To get my attention, my father would take the tiniest piece of skin on my thigh and pinch it to make me stop whatever I was doing that was bothering him — which was just about everything. It takes momentous self-control not to scream aloud in a quiet church when a harsh pinch is administered the way his were — which was the only self-control I ever had during the church hour. The good Lord works in strange and mysterious ways.
Once church was over it was time for lunch, and since my mother didn’t like to cook, we went to Parker’s Barbecue almost every Sunday. We occasionally dined at the restaurant but more often had take-out. Any Wilsonian already knows the menu by heart, but for those who might not, it was the same every week: fried chicken, barbecue, slaw, boiled potatoes, green beans, corn sticks and my personal favorite (and co-star of meal) — Brunswick stew.
Dad would drive to U.S. 301, where the plain, one-story, white clapboard building sat in the middle of a sea of asphalt, and park in the back. We walked through the screen doors that would slam so hard I jumped every time it happened. No matter how hot or cold it was outside, it was always hotter inside.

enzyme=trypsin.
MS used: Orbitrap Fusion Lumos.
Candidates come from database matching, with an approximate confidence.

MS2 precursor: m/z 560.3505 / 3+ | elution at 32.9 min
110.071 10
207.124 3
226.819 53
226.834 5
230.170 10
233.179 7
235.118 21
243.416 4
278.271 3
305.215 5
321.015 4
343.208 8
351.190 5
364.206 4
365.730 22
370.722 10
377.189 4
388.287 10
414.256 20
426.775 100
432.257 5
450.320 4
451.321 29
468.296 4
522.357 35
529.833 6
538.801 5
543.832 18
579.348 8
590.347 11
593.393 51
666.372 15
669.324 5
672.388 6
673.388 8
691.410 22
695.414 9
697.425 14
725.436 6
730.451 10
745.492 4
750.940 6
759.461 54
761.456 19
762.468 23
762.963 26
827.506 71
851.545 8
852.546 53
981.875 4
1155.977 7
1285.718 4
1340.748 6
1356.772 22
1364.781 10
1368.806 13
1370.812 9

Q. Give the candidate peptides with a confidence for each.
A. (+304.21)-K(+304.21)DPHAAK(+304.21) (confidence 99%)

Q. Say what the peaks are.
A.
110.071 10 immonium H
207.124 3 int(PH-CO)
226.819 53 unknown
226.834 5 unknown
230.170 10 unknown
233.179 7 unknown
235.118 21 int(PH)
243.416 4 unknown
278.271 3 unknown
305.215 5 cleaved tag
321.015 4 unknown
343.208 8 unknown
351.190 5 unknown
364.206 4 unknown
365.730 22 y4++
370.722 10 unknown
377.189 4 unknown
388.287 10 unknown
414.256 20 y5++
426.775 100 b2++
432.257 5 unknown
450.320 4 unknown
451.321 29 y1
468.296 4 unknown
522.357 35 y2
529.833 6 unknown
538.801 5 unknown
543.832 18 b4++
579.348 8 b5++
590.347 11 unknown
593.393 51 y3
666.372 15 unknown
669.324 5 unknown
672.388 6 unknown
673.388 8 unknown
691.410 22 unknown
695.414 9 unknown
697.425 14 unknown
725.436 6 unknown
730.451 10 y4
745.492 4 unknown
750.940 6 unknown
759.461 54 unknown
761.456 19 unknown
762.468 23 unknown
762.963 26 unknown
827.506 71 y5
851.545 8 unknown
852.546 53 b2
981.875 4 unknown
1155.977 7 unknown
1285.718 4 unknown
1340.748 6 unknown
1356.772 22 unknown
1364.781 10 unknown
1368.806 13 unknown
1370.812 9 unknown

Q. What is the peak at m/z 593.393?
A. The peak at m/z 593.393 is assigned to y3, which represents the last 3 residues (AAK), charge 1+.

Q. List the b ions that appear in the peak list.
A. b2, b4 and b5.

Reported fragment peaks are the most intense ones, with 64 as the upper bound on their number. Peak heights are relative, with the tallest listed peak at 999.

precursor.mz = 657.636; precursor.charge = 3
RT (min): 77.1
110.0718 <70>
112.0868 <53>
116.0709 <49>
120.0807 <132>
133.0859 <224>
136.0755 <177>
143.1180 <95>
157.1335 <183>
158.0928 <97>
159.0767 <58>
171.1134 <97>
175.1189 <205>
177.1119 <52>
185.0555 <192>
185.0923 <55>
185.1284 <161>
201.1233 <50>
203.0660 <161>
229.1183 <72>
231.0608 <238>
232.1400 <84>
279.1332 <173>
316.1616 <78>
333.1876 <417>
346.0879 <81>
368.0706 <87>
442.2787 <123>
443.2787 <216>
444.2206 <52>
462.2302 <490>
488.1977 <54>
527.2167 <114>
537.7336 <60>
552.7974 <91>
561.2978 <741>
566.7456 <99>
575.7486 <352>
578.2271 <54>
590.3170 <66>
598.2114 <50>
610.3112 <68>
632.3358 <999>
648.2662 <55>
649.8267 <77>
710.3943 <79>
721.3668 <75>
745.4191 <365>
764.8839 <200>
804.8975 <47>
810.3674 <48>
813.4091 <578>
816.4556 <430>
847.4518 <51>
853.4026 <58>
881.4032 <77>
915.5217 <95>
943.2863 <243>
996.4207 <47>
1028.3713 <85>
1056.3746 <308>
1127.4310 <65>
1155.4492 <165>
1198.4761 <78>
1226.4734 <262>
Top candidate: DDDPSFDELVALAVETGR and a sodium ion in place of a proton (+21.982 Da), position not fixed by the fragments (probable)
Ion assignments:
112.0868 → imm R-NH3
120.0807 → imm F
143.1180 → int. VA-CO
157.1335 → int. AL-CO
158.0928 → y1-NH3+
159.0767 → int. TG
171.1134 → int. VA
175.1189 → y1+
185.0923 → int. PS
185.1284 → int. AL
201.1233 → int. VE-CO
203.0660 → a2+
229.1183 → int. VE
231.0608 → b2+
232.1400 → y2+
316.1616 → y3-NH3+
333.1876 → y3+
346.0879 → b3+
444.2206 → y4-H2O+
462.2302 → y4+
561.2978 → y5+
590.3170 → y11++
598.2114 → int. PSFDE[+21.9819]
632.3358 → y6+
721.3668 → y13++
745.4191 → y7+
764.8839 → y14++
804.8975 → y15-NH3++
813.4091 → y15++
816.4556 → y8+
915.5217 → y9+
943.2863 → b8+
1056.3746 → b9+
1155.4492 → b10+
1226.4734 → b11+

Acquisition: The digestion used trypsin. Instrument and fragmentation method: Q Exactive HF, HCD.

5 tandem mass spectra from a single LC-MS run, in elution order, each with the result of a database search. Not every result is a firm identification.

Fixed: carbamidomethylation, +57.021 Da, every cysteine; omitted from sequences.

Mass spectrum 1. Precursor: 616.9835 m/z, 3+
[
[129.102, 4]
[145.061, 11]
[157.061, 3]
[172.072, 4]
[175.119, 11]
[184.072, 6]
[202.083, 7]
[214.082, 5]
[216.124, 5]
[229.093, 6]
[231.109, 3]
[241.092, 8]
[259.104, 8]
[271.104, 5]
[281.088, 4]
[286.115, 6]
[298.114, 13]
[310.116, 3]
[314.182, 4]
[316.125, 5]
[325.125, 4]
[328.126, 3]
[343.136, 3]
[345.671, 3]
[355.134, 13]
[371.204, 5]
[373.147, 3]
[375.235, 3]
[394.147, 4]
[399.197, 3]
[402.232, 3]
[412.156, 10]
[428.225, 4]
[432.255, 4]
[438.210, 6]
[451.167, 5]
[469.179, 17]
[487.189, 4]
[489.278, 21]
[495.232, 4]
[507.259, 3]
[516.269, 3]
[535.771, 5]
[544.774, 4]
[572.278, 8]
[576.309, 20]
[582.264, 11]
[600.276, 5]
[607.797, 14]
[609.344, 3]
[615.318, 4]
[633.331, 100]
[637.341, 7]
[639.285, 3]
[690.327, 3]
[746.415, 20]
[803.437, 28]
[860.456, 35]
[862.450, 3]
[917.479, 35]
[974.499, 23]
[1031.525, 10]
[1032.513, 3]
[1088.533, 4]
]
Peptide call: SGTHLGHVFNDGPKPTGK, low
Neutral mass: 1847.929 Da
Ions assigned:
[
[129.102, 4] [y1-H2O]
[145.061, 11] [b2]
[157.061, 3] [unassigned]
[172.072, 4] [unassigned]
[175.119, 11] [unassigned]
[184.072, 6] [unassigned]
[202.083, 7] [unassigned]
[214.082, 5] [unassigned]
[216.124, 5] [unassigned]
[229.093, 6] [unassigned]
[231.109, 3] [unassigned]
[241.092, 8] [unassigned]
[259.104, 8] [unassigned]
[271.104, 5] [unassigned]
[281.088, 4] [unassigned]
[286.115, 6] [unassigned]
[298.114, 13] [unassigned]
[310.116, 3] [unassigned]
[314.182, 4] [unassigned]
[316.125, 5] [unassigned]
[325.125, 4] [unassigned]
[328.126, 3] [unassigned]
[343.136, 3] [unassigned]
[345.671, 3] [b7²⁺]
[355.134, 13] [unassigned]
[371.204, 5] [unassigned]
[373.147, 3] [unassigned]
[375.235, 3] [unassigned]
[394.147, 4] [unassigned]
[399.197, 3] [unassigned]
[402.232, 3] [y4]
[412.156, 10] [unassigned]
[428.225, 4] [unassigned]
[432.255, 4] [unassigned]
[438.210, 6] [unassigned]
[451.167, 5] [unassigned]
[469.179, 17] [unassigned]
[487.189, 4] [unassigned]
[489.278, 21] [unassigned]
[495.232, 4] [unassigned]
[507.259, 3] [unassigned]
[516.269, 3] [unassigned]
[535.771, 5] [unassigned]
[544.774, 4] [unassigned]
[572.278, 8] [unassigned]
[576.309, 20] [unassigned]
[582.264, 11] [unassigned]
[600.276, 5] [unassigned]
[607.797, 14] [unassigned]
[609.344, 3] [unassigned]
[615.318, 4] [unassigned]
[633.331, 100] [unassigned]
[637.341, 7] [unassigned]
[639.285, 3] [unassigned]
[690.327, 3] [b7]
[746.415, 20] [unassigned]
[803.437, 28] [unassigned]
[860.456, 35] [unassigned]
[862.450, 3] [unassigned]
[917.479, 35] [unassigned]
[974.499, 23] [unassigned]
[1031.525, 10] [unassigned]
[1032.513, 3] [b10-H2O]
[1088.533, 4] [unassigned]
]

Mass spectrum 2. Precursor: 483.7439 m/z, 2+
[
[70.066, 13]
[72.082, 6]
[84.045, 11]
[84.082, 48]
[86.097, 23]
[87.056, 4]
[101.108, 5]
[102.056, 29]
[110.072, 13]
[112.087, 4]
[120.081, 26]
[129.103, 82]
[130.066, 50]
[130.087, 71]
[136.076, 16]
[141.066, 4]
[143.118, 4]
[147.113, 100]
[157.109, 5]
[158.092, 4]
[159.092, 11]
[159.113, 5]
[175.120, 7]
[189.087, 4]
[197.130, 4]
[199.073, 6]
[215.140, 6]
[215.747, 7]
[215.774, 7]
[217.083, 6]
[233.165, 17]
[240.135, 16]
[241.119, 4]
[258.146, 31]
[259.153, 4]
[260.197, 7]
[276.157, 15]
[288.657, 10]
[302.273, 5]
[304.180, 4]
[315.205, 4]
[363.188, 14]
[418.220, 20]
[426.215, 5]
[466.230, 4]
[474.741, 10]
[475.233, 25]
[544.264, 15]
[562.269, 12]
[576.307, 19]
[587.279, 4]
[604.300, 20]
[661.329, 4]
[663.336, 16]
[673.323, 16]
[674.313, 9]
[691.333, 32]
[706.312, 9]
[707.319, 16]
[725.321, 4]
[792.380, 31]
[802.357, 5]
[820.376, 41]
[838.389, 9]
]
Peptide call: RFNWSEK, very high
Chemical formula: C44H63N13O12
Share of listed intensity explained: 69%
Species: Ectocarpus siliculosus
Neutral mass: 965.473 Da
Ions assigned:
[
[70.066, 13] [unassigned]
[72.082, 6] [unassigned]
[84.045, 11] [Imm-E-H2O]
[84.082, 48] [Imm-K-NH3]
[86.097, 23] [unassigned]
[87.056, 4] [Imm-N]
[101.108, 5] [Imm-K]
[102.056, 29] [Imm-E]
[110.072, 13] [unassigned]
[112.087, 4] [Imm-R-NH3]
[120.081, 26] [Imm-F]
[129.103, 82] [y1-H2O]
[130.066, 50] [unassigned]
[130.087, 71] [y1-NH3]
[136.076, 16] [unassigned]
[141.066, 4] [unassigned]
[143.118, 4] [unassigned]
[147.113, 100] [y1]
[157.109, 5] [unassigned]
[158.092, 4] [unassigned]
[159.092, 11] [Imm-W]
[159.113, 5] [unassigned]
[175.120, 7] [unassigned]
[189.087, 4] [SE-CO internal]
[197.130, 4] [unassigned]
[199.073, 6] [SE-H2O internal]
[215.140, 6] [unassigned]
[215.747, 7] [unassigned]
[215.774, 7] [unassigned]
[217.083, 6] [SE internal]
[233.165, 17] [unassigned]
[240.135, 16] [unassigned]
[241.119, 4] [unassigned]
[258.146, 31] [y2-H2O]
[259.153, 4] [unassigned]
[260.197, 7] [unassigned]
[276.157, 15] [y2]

The take-out area was a corner of the restaurant kitchen, so I could see everything going on where the food was being prepared and cooked. Closest to us, huge amounts of white, flour-coated chicken was already in large baskets being dropped into hot oil and minutes later lifted out as delicious, golden-brown, crispy, fried chicken perfection. Former uglies, now Southern-fried Cinderellas were ready to go to the barbecue ball.
Corn meal batter was dropped into boiling oil using a machine that looked like a large, upside down oil can, and delicious corn sticks came out of the hot oil — another miraculous transformation.
Barbecue was chopped and seasoned with spiced vinegar, while bright green slaw was forced into cardboard containers so customers would get the most green for their green. Hot chunks of boiled potatoes and green beans were quickly making the same container-bound trip. Even at a young age, I knew the process well, and I watched men in white uniforms, splattered with grease stains, working hard. They all wore white paper hats with the Parker’s logo, also dotted with grease and sweat that beaded on their foreheads as they worked. I watched as they labored to get all the food cooked and packed, bagged and boxed.